HN7 Am I dumb or have I been conned?

Submitted: Saturday, Jul 12, 2014 at 14:24
ThreadID: 108708 Views:39216 Replies:14 FollowUps:15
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I've had my new HN7 for a few days now and as far as I can see I've bought a very expensive copy of an Hema atlas and Camps 7
I have no need for the street navigation as there are no streets around here.
Bluetooth I already have
A reversing camera is already fitted
And the rest of the stuff is pretty superfluous.
If I wanted to navigate from say, Goulburn to Captain Billy’s Landing, is it possible on the HN7?
To make matters worse I read the manual and was aghast to see there are 44 pages devoted to street navigation and only 16 to 4WD Navigation.
The Hema website has a voice on the advertising You Tube and only “dings” on the instructional videos
Am I dumb or have I been conned?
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Reply By: HKB Electronics - Saturday, Jul 12, 2014 at 14:35

Saturday, Jul 12, 2014 at 14:35
I'm not familiar with the Hema product but if it is simialr to OZI explorer it is not
a street by street software, ie it does not give voice instructions like turn right at
x street etc, and you can't put in a destination address for example, it is just a moving map.

Someone more familiar with the software will no doubt provide more info.

The street navigation if good one will have a lot of country tracks etc though may no have some very minor ones in remote locations, they usually have enough though to get people into trouble thinking they are roads but then turn into goat tracks:)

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Reply By: Chris_K - Saturday, Jul 12, 2014 at 16:06

Saturday, Jul 12, 2014 at 16:06
Hi Trevor

The Hema Navigator is pretty "average" when it comes to street navigation. Mine tells me to turn into streets, where the is a "no left turn" for example. The 4WD part is pretty good though - it's pre-loaded with some pretty detailed maps - but in your example above - it won't tell you directions from Goulburn to Captain Billys Landing. It will (should) give you pretty accurate directions from where ever you are to another street (in the street navigation bit) in say Cooktown. But from there - you'll need to use the 4WD Hema Maps part for the rest of the journey.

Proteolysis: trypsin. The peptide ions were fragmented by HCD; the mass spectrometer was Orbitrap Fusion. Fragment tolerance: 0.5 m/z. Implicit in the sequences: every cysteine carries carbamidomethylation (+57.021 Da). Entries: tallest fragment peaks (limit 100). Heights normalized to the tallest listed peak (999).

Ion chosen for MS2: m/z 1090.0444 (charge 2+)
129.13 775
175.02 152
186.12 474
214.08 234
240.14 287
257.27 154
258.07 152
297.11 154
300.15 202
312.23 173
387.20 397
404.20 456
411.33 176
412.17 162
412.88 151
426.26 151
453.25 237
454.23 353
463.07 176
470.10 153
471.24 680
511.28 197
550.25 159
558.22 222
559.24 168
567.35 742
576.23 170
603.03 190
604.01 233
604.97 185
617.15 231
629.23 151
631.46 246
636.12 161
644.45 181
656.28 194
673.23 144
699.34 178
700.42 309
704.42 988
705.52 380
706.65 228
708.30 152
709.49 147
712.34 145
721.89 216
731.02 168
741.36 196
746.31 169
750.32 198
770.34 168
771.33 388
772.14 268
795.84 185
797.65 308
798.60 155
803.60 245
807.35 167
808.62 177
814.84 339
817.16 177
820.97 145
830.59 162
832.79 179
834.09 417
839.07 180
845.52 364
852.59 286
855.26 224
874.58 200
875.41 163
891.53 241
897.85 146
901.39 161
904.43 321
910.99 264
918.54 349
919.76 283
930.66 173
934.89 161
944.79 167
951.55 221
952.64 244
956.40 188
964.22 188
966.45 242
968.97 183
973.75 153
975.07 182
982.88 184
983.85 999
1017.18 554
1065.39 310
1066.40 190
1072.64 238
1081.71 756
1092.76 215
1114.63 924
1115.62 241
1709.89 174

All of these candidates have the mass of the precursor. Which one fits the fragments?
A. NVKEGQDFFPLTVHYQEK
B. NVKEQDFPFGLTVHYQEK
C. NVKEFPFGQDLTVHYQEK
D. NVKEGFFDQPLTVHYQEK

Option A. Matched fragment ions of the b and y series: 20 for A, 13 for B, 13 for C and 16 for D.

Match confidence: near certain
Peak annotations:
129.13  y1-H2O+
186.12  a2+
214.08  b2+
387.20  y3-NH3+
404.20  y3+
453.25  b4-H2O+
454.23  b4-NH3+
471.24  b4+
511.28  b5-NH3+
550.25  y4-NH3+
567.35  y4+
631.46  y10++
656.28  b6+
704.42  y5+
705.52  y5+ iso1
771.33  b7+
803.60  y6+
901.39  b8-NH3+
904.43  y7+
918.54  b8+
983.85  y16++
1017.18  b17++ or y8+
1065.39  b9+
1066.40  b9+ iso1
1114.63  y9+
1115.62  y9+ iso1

I'd suggest that most people wouldn't buy one for their street navigation attributes!

Chris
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Follow Up By: AlanTH - Saturday, Jul 12, 2014 at 17:11

Saturday, Jul 12, 2014 at 17:11
I'll second that, if you want a street navigator look elsewhere as our Hn5i or whatever it is sent us round and round and round the block several times in Streaky Bay looking for the caravan park. So I followed street signs instead.
In Albany it nearly sent us up a close which would have made it fun turning the van around.
Mostly I se the Topo maps as have found even the off road stuff is not that good.....tracks which have been in existence for years missing etc.
Not worth the 7 hundred our daughter spent on it quite frankly.
And with a booklet of 81 pages it isn't exactly user friendly.
AlanH.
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Reply By: pop2jocem - Saturday, Jul 12, 2014 at 17:22

Saturday, Jul 12, 2014 at 17:22
Gee Trev, I wish I knew you were in the market for a HN7. You could have saved yourself a few bucks and still achieved the same degree of disappointment. You could have bought mine at a good discount.
If it makes you feel any better either you and I had our hopes too high or we have both been conned.

(:=((

Cheers
Pop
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Reply By: Gone Bush (WA) - Saturday, Jul 12, 2014 at 17:39

Saturday, Jul 12, 2014 at 17:39
I don't think either of you, Trevor and Pop, were conned.

Maybe you didn't look into the product enough to see if it delivered what you expected before you bought.

I have the HN6 and use mostly the Oziexplorer part. It does exactly as expected before I bought it. The IGO street nav software is OK, not as good as Garmin, imo, but still OK. I use that when I want to find Camps 7 POIs.

It's all as advertised.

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Follow Up By: Grumblebum and the Dragon - Monday, Jul 14, 2014 at 09:29

Monday, Jul 14, 2014 at 09:29
Ditto.

John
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Reply By: Sand Man (SA) - Saturday, Jul 12, 2014 at 17:53

Saturday, Jul 12, 2014 at 17:53
Hi Trevor,

No you're not dumb and you haven't been conned.

Perhaps the one thing you should consider is "why did I buy it"
If it was for the offroad tracking capability and the moving map display of where you are at any given time (OziExplorer) then rest assured in the fact that you have one of the best offroad moving map displays around, with the ability to place waypoints along your route, as you go.

I owned the original HN5 and I did a fairly comprehensive review of the product.
The street guidance application was very ordinary and I never used it.
I have more recently upgraded to the HN6 and this has a better street navigation application in iGo, but apart from testing it out, I still don't use it.
I bought both of the Hema products for the ability to run OziExplorer as I travel this great land of ours and absolutely love it for that purpose.